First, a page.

Rushall Embankment Works

Project Team:
Morrison Construction/British Waterways Omnibus Partnership.
Client: British Waterways (West Midlands Business Unit)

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Morrison Construction/British Waterways Omnibus Partnership is currently involved in a seven-year framework contract to undertake a backlog of mainly safety-related works on the canal infrastructure network throughout England and Wales.

The Rushall Canal was built in 1802 and subsequently suffered from subsidence due to mining at the nearby Walsall Wood colliery, an issue addressed in the past by the building up of embankments. An inspection in 2000 confirmed that they were leaking and this, combined with the low freeboard, led to the need for embankment improvements.

The CEEQUAL award is in recognition of environmental best practice demonstrated on the Omnibus’s £2.35m contract to stabilise the embankment of, and refurbish two bridges over, the Daw End Branch of the Rushall Canal near to Brownhills, West Midlands.

The works were located on the Daw End Branch of the Rushall Canal between Aldridge Wharf Bridge at the southern extent and to a point approximately 1 km beyond Anchor Bridge on the northern extent and took place from March 2003 to May 2004.

The scope of works included:

  • 5.3 km of new Breedon gravel towpath between Aldridge Wharf Bridge and a point 1km to the north of Anchor Bridge.
  • Freeboard raising to 3 km of towpath side brick wash wall.
  • Freeboard raising to 300 m of offside, including earth bund construction.
  • Lowering of water level to allow inspection of the wash wall and repair of the brickwork as necessary.
  • 535 m of sheet piling within the line of the towpath to stabilise the embankment.
  • Strengthening to two brick retaining walls to the north and south of Black Cock Bridge.
  • Palisade fencing to the boundary with commercial properties immediately to the north of Walsall Wood Bridge.
  • Installation of artificial reed margins to the front of the offside sheet-piled wall between Lathams Bridge and Hollanders Bridge.
  • Northywood Bridge: grit-blast and repaint the existing cast iron beams, replacement of existing wrought iron jack arches, and refurbishment of the existing masonry abutments and wing walls.
  • Hollanders Bridge: fabrication of a new steel bridge and refurbishment of the existing masonry abutments and wing walls.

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Key environmental considerations

Crayfish

An ecological survey in advance of the works revealed 42 white-clawed crayfish (a protected species) at 25 sites along the length of the Daw End Branch. They were living in crevices created by dilapidated brickwork that was to be replaced. To compensate for the loss of habitat, the Omnibus incorporated 3- and 10-hole perforated engineering bricks within the repaired canal walls, together with short lengths of 40-60mm ducts to accommodate the crayfish through the various stages of their lifecycle.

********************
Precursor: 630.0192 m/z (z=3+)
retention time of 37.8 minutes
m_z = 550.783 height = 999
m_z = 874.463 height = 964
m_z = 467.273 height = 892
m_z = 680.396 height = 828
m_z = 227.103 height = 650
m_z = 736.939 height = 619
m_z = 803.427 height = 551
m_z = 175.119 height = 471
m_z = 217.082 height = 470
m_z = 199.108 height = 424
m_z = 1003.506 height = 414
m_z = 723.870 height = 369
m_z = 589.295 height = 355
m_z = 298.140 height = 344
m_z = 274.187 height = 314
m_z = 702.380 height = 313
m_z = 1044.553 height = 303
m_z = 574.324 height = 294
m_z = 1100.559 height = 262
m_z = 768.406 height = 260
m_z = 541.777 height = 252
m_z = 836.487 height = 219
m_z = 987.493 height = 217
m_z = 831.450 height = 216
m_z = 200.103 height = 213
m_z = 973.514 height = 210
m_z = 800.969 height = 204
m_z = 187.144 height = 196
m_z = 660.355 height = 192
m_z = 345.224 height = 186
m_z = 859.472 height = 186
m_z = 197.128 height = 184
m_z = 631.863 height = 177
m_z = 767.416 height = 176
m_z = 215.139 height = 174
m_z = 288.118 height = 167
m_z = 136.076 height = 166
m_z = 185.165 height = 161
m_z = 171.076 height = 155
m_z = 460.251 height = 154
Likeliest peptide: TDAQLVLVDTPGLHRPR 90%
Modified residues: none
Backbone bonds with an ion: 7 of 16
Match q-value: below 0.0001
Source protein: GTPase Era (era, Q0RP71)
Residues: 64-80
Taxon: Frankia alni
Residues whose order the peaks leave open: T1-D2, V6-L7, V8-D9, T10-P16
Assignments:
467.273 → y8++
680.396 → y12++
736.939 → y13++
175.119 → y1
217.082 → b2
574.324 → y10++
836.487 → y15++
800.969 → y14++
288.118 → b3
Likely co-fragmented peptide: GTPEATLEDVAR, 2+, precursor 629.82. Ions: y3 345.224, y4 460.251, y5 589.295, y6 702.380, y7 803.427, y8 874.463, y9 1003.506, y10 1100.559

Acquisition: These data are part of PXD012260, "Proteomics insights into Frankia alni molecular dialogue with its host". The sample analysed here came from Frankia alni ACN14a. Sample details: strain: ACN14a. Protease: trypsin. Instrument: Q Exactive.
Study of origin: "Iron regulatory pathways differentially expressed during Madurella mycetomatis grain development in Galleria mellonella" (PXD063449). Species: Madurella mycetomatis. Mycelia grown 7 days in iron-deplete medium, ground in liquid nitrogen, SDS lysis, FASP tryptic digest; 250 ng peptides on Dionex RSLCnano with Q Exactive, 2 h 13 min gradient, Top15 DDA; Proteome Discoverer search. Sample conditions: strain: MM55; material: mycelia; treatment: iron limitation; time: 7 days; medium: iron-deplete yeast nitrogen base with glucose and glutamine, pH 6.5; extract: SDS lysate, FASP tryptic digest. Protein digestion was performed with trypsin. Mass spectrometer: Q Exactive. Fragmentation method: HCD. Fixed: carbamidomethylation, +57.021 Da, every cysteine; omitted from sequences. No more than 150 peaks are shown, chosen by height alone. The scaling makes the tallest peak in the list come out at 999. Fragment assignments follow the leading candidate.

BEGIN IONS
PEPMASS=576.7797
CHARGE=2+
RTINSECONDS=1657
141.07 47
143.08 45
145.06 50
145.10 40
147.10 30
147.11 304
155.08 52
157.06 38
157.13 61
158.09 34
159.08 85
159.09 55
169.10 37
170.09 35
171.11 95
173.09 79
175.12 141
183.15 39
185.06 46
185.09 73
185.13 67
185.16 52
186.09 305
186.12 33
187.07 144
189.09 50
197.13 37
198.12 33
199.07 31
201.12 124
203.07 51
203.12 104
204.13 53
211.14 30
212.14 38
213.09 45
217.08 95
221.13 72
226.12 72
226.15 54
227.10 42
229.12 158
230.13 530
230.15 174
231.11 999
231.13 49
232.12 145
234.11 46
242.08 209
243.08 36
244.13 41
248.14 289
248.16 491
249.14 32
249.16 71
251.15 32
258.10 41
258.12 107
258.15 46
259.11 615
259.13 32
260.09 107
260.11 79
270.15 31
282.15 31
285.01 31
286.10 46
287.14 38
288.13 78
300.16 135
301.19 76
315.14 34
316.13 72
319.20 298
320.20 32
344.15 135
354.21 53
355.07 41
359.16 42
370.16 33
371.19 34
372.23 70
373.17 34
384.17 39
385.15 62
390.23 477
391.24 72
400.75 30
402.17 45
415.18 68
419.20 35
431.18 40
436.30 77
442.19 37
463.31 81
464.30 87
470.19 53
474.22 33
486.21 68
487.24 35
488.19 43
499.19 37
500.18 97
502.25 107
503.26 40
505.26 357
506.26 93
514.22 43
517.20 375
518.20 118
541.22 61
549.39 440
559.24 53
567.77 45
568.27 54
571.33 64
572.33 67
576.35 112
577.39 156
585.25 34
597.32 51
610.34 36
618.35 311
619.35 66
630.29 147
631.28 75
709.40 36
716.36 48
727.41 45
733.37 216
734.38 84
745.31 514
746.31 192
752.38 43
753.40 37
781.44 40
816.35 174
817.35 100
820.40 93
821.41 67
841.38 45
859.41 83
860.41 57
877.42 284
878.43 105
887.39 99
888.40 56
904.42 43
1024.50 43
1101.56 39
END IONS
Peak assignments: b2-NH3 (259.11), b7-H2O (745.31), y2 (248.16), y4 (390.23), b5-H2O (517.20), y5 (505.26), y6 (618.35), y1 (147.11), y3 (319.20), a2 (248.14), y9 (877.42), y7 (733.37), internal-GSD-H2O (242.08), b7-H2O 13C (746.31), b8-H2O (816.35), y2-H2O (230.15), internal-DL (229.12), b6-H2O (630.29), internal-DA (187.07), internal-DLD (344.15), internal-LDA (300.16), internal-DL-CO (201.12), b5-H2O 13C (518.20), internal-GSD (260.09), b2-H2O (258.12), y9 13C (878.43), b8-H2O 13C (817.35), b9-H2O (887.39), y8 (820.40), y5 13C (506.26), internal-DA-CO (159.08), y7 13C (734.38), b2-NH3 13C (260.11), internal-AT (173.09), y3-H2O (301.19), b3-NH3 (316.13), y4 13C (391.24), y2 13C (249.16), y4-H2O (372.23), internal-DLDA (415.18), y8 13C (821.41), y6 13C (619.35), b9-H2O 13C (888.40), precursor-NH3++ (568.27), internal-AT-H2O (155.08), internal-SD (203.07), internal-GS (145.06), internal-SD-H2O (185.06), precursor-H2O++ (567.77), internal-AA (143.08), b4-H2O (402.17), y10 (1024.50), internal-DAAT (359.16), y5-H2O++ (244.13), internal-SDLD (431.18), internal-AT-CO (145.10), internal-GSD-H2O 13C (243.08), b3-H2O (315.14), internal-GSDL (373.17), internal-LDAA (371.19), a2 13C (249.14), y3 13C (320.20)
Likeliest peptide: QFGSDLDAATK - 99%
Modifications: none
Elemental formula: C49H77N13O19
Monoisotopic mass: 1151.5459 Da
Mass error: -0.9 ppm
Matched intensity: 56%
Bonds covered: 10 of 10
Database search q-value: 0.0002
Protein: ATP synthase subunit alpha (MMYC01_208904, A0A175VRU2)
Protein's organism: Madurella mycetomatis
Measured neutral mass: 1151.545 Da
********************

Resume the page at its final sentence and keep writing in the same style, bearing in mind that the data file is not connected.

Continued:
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Water voles

Water voles (another protected species) were evident at seven locations along the offside canal bank. In one area, the Omnibus needed to raise a 300-metre-length of offside freeboard, work which was undertaken under the close supervision of the team’s ecologist.

In another area the Omnibus had stabilised the bank by sheet piling a length of the offside. The team then improved water vole access and restored their natural habitat through an innovative design incorporating prefabricated reed margins that were fixed to the front of the sheet piles just above water level. The margins took the form of coir rolls containing a mix of hazel faggots and soil, pre-planted with reeds and bound by wire mesh matting.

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Luronium natans

Lurionium natans (a protected plant species) was recorded in the canal bed throughout the length of the Daw End Branch. It was important, therefore, that the canal bed silt was not disturbed during the course of the works. To this end, piling was carried out from a rig located on a pontoon in the canal. In addition, the piling sub-contractor used a Movax vibro-impact piling rig which uses vegetable-based oil and is quieter than other rigs.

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Scheduling & Training

The programme for the contract was governed by environmental considerations. For instance:

  • Work on offside freeboard raising was deferred until September when the vole population was at its most resilient.
  • Vegetation clearance took place between September and March to ensure it did not coincide with the bird nesting season.

All site staff attended training courses led by a British Waterways ecologist on the subjects of water voles and crayfish.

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